“Infrastructure is the investment we need to increase revenues and fuel our growth.”
Local business leaders, including Bruce Arnason, Gerry Hammond, Dave Hammond and Judy Arnason - take part in a discussion about infrastructure in Gimli.
Stop number two of the AMM President’s Tour of Manitoba – part of the Putting Communities First Campaign – was the Interlake community of Gimli, nestled on the shores of Lake Winnipeg. Not surprisingly, the health of the Lake was top of mind for the group which was largely comprised of local business owners.
“Every municipality should focus on water and drainage because it all ends up in Lake Winnipeg,” said Roy Eyjolfson, representing Evergreen Basic Needs. “You’ve got a guy living in Yorkton, Saskatchewan, and what goes down his sink and flushes down his toilet ends up in Lake Winnipeg.” MLA for Gimli, Peter Bjornson, agreed. “There is no particular sector responsible for the health of the Lake. All Manitobans are responsible for the health of the Lake,” he said. Former councillor Bill Barlow applauded both the NDP and the PCs for coming together to pass the Save Lake Winnipeg Act – “demonstrating a very strong commitment by both parties to deal with the Lake Winnipeg story” – it has resulted in limited success, according to some, like local developer Bruce Arnason. “The problem is the repeated damage to roads and waterfront property due to flooding. What seems to be missing are solutions to the problem.”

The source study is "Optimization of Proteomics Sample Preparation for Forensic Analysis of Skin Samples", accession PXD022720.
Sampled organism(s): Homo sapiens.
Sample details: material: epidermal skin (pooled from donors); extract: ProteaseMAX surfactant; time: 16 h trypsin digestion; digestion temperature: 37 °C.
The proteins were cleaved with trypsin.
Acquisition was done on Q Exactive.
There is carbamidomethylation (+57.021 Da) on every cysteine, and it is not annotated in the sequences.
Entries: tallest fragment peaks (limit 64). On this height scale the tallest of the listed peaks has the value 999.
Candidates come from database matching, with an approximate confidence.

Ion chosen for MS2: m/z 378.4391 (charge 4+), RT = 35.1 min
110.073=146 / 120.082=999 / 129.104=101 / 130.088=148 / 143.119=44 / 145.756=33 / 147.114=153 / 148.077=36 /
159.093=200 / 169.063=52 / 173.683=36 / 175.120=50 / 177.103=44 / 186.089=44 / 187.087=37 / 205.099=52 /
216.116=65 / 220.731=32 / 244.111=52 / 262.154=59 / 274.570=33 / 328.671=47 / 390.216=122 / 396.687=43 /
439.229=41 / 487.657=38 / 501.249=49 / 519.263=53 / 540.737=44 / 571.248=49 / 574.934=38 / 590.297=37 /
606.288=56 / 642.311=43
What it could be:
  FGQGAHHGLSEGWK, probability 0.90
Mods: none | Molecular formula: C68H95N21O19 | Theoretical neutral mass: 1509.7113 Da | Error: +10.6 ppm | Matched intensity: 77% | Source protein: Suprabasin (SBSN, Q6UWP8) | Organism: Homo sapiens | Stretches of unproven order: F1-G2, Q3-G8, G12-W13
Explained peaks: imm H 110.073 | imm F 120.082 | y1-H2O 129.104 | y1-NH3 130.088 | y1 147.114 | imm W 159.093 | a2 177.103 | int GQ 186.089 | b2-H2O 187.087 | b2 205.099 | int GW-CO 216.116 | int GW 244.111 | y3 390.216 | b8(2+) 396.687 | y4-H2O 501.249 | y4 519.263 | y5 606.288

Another hot topic for the Interlake group was economic development and its partner, affordable housing. Michael Lazer, General Manager of the Lakeview Inn noted “I’d love to hook up with programs through Red River Community College to train people to move here to work in the industry, but I have no place to put them,” he said. Local realtor Judy Arnason agreed, adding “We need affordable housing…our population is probably the oldest in Manitoba,” she estimated.
Recreation facilities are also sorely needed in the area, according to a group called the Eastern Interlake Multiplex Steering Committee. The group’s representative, Eric Stefanson, focussed on the need for community wellness. “I think it is imperative for the province and the federal government to take a good look at recreation. Health care costs are going up and up, but what are we doing to help municipalities fund these projects? We need them to attract people to the area and build a healthy community.”